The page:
Well the way of reviewing ssds should be changed .. people gets confused missunderstood
        On that anandtech web they pretty much SLAGGING m6m ..
        Their tests are completelly useles wrong. Drives espec. Ssds shouldnt be tested this way ..
        Most important is real world use

      • MikeGR7

        I don’t understand you, why the tests are wrong?
        He uses all the best and most recognized tools for ssd benching.
        These tools are designed to show you diffs in performance that in real world usage are almost invisible.
        Like i told you real life use is the same in ssds in our days. To show a graph where office instals 0.3ns faster in one drive than another is pretty much useless.

      • Ethos Evoss

        Yes that i knew long time ago mate i have 10 different ssds
        What am trying to say these tests are too much in depth which is not how should be
        You lokking at miliseconds .seconds and that end user will NEVER register
        It is useles and then when ssds are compared is such depth the differences are revealed and as people are naive once they see such negativness in review it will pull them out to choose or buy that product ..
        For example read and write speeds will never go higher than 500MB SATA III is advertised as 600MB but treshold is somewhere btw. 500-550
        And about 4k some perform less some bit more but difference in reality is never registered when u behind pc .. Point.is the such in depth review of ssds is waste and driving people not buy it
        But in other way best ssd is the cheapest one .. and more people goes this way

      • Benjamin Hojnik

        Well, there are people that actually need every IOPS, so such reviews actually matter to tham. You don’t have to read the review, if you don’t like it.
        Also, testing real world ssd performance is quite hard (and possibly inconsistent), thats why nobody does it anymore.

      • MikeGR7

        Benjamin covered me but i’d like to add a question.
        What do you suggest is the best way to test them?
        Maybe with your logic we shouldn’t test them at all and just have a price catalog?
        Sorry man, you have some points but you can’t come in an enthusiast community and ask for less info on the products…

      • Ethos Evoss

        Well keep testing as it is but at the end of review show that reality is that difference btw ”best benchmarked” ssd is very small ..
        You know I had installed 6 brands SSDs and with Win experience index the score was always 8.1 or 8.2 means difference is minimal

      • http://thessdreview.com Les@TheSSDReview

        I am a bit confused as you seem to state one point and then go to another by stating that the tests are too confusing…
        From our perspective… The question as to how we test is an ongoing topic and we have decided our means of testing over much conversation, just like this. If you look at our enterprise tests, they differ significantly from consumer testing.
        Having said that, real world testing is a nice add on but what is valuable to one is useless to another. Conversely, websites with their own ‘testing format’ still do the same as others that elect to use simple programs such as ATTO, AS SSD, Crystal, Anvil and PCMark. In the end, we test performance by transfer speeds with both compressible and incompressible data. You can color coat that any way you wish with your own fancy dancy testing software but regardless…the same result is accomplished.
        From our perspective, we want to test consumer SSDs at the consumer level and we want the typical consumer to understand. It is an added benefit that we test with software that you can test with because many use this software to compare and ensure their SSD is working properly. Not every reviewer will agree on every SSD but, let’s face it, this SSD has premium memory, a great processor, reputable DRAM cache and is a key entry for a specific crowd.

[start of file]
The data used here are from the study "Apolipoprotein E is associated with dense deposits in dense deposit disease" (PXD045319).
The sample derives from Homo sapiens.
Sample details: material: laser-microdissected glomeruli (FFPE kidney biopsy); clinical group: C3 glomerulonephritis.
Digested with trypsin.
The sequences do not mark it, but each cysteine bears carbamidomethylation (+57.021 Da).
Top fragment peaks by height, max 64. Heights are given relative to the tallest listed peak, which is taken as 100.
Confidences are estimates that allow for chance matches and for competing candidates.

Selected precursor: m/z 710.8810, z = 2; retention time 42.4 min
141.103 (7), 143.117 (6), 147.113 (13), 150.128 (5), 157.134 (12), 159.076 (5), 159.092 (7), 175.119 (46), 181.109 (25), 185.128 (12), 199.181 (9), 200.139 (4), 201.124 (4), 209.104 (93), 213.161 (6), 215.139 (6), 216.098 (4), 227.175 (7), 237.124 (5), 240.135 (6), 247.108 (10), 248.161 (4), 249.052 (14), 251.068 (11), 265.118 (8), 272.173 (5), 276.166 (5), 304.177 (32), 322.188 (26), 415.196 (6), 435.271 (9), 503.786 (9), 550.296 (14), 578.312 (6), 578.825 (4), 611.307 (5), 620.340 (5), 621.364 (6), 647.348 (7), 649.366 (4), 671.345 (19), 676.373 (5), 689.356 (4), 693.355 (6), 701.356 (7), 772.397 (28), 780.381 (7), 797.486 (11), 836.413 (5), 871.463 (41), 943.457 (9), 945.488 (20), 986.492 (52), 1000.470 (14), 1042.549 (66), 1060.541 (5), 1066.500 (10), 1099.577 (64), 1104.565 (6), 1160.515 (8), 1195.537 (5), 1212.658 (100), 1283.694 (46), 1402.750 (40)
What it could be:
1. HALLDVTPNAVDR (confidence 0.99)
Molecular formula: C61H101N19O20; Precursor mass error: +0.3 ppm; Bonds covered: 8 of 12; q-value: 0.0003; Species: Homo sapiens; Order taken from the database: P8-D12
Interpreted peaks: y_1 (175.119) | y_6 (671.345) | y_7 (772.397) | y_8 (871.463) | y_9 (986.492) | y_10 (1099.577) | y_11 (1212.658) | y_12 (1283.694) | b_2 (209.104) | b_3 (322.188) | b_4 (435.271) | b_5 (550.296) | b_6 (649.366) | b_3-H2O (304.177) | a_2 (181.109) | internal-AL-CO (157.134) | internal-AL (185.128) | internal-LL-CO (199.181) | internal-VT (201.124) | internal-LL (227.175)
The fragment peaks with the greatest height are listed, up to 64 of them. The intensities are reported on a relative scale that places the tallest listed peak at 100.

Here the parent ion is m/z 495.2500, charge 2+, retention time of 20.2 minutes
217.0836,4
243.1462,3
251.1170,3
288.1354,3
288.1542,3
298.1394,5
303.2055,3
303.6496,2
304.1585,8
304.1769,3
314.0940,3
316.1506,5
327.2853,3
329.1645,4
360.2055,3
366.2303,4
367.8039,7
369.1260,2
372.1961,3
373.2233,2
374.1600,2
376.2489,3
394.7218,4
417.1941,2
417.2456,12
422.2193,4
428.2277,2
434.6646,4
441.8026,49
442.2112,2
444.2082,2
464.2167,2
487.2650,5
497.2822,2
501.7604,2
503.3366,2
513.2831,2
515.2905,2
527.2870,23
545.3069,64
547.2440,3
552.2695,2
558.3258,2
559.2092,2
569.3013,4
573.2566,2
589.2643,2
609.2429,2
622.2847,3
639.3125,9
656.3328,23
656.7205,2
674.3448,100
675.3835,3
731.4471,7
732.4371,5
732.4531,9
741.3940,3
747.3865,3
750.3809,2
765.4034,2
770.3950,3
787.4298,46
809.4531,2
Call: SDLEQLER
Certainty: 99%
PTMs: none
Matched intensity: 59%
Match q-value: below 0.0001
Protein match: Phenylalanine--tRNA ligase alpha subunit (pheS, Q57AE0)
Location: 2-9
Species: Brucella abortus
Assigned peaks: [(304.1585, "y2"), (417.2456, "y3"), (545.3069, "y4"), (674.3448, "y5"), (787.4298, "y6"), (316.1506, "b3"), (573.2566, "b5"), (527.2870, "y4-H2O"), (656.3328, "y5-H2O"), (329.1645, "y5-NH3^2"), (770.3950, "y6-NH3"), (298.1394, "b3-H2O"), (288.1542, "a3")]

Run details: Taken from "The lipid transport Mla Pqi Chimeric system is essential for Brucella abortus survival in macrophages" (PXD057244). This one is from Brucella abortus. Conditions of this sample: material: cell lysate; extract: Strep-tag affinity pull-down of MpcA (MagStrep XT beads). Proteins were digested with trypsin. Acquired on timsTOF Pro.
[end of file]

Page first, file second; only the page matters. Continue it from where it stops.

In the end, if all reviewers had the same report and opinion of a drive, that would take away what is best about the independence of being a reputable review site. Let me list two very specific examples that we differed greatly from the rest of the world. The first was with the Samsung Series 9 where we identified SEVERE wifi problems well after so many said this was the new age in ultrabooks. The second was with respect to Seagate Momentus XT where we stated time and time again that no visible performance was observed…So many others thought this was the best thing since sliced bread.
        It brings me way back to when we were the first to post that page file should be shut down with SSDs as well as auto system backusp…. not everybody will ever agree but the independence of thought is paramount.

      • MikeGR7

        Well said Les.
        Keep up the good work!

      • PommieB

        Hi Les, I think that controller has only 4 channels and not 8 can you clarify that. I’m getting conflicting info.

      • http://thessdreview.com Les@TheSSDReview

        You are correct. We never had the pdf available to us at that point in time and received different information obviously.

  • Tom Plaster

    So the idea is to give every single drive an award so that people buy it with your amazon links? This drive was universally “meh” on every other site, but i see every single drive here gets an award and an sponsored amazon link.

  • Sam Nicko

    Excellent review Les!

  • Scour

    Is the sequential transferrate equal from begin to the end? To much manufacturers cheating in that case (Samsung Evo, Toshiba Q-series)

    • http://thessdreview.com Les@TheSSDReview

      Explain please… do you meanas file size progresses or through a times transfer?

      • Scour

        The Evo and Q-series “cheat” because both use for a limited time a SLC-mode. The Evo can hold for some seconds about 500MB/s and then it drops to about 250MB/s (250GB-version). The Toshiba write 50% with over 450MB/s and then drops to <100MB/s because it wrote the 1st50% in SLC-mode and then it writes to second bit of the NAND

        Benchmarks like AS SSD, Crystal Disk Mark and Atto wrote to less GB to show this behaviour